Clinical Sidebar: M. Janice Radford, RN, MSN, Clinical Nurse Specialist, Sunny Hill Health Centre for Children, Vancouver, BC Canada. Accepted for Publication May 9, 1997.
Shifting Images of Chronic Illness
Article first published online: 2 OCT 2007
Image: the Journal of Nursing Scholarship
Volume 30, Issue 2, pages 173–178, June 1998
How to Cite
Thorne, S. and Paterson, B. (1998), Shifting Images of Chronic Illness. Image: the Journal of Nursing Scholarship, 30: 173–178. doi: 10.1111/j.1547-5069.1998.tb01275.x
The authors wish to acknowledge funding from the Canadian Nurses foundation and the support of their colleagues Connie Canam, Gloria joachim, Carol Jillings, Sonia Acorn, and Marilyn Dewis.
- Issue published online: 2 OCT 2007
- Article first published online: 2 OCT 2007
- Accepted for Publication May 9, 1997.
- nurse-patient relationships;
- health care delivery
Purpose: To describe results of a meta-study of client roles in two decades of qualitative research on elements of chronic illness experiences. While a vast body of qualitative health research has uncovered insider perspectives on a range of chronic diseases and their related illness experiences, Systematic analysis has not been attempted, and research has not yet contributed to coherent theoretical developments.
Organizing Construct: Health care relationships as articulated in the context of insider research into chronic illness experience.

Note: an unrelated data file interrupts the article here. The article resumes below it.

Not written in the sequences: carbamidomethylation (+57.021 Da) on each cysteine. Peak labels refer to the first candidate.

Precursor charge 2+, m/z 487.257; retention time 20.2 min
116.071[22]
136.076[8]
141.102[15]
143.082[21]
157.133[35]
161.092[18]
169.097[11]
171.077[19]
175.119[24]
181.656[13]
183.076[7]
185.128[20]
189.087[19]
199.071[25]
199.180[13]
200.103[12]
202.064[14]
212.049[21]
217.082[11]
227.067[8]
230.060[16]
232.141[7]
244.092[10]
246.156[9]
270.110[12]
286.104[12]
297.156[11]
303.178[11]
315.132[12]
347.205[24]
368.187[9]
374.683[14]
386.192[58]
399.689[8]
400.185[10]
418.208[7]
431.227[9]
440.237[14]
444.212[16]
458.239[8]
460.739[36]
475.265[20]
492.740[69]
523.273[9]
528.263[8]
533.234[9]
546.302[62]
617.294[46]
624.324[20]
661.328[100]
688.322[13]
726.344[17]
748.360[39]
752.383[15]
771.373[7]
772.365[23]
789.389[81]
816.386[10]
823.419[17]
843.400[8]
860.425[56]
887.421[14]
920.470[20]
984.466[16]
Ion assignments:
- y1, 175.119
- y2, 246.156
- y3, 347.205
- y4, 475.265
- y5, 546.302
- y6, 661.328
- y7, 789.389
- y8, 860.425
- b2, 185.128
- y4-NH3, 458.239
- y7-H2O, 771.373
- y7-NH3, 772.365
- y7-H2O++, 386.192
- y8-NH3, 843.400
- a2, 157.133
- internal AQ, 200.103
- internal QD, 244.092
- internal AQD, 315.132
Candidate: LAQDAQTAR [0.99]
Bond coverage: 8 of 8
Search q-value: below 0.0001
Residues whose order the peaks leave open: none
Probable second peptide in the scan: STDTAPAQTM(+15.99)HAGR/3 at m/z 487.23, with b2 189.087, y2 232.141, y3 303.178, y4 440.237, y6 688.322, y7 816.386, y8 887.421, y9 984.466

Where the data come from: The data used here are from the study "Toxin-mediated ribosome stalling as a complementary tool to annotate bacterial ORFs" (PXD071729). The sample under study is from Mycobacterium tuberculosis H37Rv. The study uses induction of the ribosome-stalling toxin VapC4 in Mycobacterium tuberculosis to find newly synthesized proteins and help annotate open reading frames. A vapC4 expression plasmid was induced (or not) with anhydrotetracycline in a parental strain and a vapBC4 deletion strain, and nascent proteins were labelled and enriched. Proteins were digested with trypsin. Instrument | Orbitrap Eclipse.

Sources: Elements of meta-theory, meta-method, and meta-data-analysis in the available qualitative research reports addressing chronic illness experience published 1980 through June 1996. Of over 400 published reports, 158 met the inclusion criteria and were subjected to systematic analysis on a number of themes, one of which is reported in this article.
Methods: Data selection, reduction, thematic analysis, and synthesis using constant comparative analysis.
Findings: Early conceptualizations of individuals with chronic illness shift from a focus on loss and burden toward images of health within illness, transformation, and normality. Parallel conceptualizations of health care relationships appropriate to chronic illness shift from client-as-patient to client-as-partner for the 15-year period.
Conclusions: Meta-study permits critical analysis of the location of current inquiry into the larger context of systematic patterns in knowledge development. Researchers are cautioned against uncritical acceptance of current trends in interpretation.